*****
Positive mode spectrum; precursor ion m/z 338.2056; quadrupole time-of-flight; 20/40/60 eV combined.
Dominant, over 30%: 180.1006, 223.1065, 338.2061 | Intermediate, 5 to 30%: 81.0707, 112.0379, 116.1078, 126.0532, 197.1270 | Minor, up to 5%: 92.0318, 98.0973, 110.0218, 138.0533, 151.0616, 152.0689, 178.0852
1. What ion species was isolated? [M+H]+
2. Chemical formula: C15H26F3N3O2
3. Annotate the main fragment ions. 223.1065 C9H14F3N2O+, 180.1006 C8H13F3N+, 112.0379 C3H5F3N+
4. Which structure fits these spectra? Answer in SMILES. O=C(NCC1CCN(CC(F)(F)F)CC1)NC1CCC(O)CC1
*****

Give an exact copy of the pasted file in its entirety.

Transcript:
Positive mode spectrum; precursor ion m/z 338.2056; quadrupole time-of-flight; 20/40/60 eV combined.
Dominant, over 30%: 180.1006, 223.1065, 338.2061 | Intermediate, 5 to 30%: 81.0707, 112.0379, 116.1078, 126.0532, 197.1270 | Minor, up to 5%: 92.0318, 98.0973, 110.0218, 138.0533, 151.0616, 152.0689, 178.0852
1. What ion species was isolated? [M+H]+
2. Chemical formula: C15H26F3N3O2
3. Annotate the main fragment ions. 223.1065 C9H14F3N2O+, 180.1006 C8H13F3N+, 112.0379 C3H5F3N+
4. Which structure fits these spectra? Answer in SMILES. O=C(NCC1CCN(CC(F)(F)F)CC1)NC1CCC(O)CC1